Regardless of the truth or falsity of Cameron's claim, the point was that Luntz was all too ready to accept it, leading him to remark that his vision of the GOP was one of intellectual excellence, offering Newt Gingrich, George Will and William Kristol [he did not specify Sr. or Jr. to my remembrance, there being a huge difference].

Luntz' apparent belief that political righteousness flows from on high, decreed by an effete political meritocracy betrays a sense of arrogance and the fact that he was willing to reduce the only GOP political phenomenon in some time [Sarah Palin] to a most likely concocted, thumbnailed caricature seemed to add to the impression.

An equal opportunity dismissive spirit imbued this part of Luntz' presentation, similarly skewering other politicians, most in a trite manner which bore greater or lesser resemblance to reality. It was not beneficial to his reputation to hear recapitulated quips which have been kicking around for so long they have become the stuff of urban legend.

Another aspect of Luntz political world view seems to revolve around a fundamental misunderstanding [or possibly rejection] of the centerpiece of the American political system, we being the heirs to a republican form of government, not an Athenian type, direct democracy.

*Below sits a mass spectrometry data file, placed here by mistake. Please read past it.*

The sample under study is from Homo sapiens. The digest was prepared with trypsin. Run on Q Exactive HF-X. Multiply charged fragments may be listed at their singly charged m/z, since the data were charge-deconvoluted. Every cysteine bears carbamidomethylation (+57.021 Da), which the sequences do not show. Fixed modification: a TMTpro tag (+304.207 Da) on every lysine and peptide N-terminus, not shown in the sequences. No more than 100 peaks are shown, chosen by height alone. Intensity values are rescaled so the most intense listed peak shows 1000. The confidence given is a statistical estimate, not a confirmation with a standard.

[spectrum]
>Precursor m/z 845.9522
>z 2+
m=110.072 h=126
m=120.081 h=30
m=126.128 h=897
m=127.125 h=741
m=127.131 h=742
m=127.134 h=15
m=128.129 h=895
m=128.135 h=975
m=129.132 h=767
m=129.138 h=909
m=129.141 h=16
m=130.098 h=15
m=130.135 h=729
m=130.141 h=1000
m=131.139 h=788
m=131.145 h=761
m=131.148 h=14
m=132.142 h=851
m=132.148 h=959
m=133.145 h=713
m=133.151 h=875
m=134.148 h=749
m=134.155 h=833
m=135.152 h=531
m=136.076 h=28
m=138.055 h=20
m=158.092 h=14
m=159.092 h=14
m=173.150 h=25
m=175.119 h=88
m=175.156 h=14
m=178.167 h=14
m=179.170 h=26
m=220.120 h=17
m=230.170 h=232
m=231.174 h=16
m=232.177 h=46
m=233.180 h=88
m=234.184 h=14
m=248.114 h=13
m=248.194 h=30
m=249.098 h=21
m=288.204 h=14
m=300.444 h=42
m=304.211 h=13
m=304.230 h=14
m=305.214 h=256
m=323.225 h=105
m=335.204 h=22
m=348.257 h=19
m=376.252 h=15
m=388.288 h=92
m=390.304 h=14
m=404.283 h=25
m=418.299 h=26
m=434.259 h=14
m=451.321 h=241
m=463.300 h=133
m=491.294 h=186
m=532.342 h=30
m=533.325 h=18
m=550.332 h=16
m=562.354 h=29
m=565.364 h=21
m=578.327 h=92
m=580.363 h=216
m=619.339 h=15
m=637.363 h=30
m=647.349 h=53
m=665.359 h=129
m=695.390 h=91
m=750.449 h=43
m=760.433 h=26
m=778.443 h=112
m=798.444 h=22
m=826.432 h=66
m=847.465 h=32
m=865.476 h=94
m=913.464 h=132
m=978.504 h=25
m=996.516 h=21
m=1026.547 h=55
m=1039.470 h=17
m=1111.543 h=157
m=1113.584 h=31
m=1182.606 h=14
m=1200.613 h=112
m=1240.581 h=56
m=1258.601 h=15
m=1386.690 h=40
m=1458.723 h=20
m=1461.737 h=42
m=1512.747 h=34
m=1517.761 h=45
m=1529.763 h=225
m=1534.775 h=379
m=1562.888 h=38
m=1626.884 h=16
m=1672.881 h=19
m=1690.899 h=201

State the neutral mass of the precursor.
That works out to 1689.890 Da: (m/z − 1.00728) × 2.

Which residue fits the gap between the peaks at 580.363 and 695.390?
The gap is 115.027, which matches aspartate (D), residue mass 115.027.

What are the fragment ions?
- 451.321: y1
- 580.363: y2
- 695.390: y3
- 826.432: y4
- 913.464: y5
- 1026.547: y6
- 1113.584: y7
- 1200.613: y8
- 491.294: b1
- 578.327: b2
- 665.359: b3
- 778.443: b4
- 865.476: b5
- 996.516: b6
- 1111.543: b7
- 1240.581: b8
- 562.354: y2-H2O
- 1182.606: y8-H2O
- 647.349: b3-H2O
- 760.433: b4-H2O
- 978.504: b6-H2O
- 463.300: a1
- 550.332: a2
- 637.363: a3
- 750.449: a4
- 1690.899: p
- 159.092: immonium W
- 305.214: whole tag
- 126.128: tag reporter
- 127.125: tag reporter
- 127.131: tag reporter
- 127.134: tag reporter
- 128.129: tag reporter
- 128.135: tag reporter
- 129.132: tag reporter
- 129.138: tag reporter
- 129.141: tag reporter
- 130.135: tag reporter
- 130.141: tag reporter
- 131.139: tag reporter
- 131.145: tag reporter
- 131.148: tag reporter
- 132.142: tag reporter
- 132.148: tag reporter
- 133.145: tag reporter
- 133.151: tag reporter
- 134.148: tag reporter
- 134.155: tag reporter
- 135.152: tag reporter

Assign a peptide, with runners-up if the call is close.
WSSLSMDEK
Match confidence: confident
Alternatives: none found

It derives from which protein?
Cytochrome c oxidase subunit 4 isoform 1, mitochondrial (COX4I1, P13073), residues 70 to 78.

Demonstrating this disconnect was his suggestion that since [and I am closely paraphrasing here, not having recorded the address] "Americans consider health care a right" that it was therefore worthy of GOP deference, if not acceptance.

Nowhere was there a questioning in his mind, at least from this public presentation, of exactly where in the Constitution this right to free health care paid for by others exists.

There was a word that the Founding Fathers had for direct democracy, they called it "mobocracy," something they rightly feared, knowing that it was based upon the base emotion of envy, which ultimately leads to "leveling" a quaint term of the times, equating more or less to socialism.

There are so many historical examples in which the majority imposed an immoral, discriminatory but popular sanction against a minority that they are too numerous to waste time listing here.

In Luntz' world of dispassionate political marketing such sentiments should be indulged and formulated into clever 30 second pitches.

Perhaps it is this apparent lack of a moral center [to be fair he did state, ultimately but unconvincingly to this writer at least, that he was very conservative] which proved most disappointing in Luntz' otherwise entertaining presentation.

Luntz' methodology is dismissive, in a particularly cavalier manner, of the citizen politician, who perhaps lacking the raw, generally useless political knowledge that, let's say a Joe Biden might have [who has claimed to be on a first name basis with most of the world's leaders, but has been wrong on probably every national security issue he has ever contemplated] might nonetheless intimately, almost genetically understand both the plight as well as tradition based solutions to the day's most intractable issues.

Politics at its best is a battle of ideas, more or less plainly stated; Luntz' approach debases much of this lofty warfare's beauty and value.

© 1999-2009 LLC, William Mayer. All rights reserved.